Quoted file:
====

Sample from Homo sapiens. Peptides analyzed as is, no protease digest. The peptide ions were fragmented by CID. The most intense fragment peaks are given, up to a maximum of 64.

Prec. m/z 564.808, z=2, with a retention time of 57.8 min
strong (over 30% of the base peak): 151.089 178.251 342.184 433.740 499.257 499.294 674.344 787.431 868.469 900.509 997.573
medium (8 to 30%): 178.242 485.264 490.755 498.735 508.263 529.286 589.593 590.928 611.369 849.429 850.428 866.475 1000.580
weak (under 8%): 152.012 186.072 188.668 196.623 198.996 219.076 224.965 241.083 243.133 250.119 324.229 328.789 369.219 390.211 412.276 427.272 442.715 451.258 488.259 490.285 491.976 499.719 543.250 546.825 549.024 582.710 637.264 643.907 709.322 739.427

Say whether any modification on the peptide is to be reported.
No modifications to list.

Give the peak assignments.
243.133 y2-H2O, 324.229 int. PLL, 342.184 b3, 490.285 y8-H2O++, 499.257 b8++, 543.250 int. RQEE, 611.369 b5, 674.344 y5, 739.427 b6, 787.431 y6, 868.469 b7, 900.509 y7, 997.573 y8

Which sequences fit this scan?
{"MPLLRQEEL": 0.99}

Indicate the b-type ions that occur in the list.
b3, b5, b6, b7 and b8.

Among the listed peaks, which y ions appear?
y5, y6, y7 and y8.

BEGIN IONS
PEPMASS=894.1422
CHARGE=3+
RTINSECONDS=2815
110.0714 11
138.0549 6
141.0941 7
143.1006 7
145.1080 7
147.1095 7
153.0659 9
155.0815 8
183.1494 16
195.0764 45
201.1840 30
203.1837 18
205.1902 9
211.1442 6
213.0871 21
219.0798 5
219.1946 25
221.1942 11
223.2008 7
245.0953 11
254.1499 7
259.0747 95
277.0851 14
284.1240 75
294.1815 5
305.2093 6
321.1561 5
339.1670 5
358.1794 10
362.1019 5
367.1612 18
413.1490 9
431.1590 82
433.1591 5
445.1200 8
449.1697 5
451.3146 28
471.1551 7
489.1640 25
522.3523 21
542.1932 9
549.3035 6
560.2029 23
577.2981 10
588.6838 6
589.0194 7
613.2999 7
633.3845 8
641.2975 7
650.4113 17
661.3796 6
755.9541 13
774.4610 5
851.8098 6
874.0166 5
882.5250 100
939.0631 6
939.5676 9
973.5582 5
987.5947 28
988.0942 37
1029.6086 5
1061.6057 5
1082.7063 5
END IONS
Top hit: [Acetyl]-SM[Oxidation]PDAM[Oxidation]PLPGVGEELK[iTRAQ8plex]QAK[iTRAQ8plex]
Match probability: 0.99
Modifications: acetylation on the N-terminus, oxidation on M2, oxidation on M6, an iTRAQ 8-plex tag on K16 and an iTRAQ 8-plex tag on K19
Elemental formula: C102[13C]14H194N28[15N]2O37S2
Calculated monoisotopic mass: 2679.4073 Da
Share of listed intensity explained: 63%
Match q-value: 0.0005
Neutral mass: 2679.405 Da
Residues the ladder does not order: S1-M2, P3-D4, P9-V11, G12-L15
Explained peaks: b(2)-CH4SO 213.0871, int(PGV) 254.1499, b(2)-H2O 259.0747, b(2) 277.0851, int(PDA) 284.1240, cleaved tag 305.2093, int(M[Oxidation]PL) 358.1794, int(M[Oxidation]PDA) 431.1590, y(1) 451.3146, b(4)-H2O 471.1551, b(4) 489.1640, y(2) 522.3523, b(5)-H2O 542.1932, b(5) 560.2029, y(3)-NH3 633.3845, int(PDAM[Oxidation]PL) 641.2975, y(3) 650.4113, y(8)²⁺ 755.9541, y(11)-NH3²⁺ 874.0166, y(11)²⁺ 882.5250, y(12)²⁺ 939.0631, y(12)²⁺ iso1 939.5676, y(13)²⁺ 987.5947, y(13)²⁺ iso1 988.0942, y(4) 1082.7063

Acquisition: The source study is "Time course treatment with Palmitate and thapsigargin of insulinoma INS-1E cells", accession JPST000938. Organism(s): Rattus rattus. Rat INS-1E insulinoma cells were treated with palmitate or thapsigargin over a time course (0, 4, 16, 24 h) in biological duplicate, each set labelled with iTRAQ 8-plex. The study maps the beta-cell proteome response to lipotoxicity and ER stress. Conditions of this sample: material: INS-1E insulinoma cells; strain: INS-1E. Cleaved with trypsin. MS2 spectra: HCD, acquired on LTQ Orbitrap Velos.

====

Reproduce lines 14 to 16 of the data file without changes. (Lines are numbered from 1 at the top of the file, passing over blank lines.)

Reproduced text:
Among the listed peaks, which y ions appear?
y5, y6, y7 and y8.

BEGIN IONS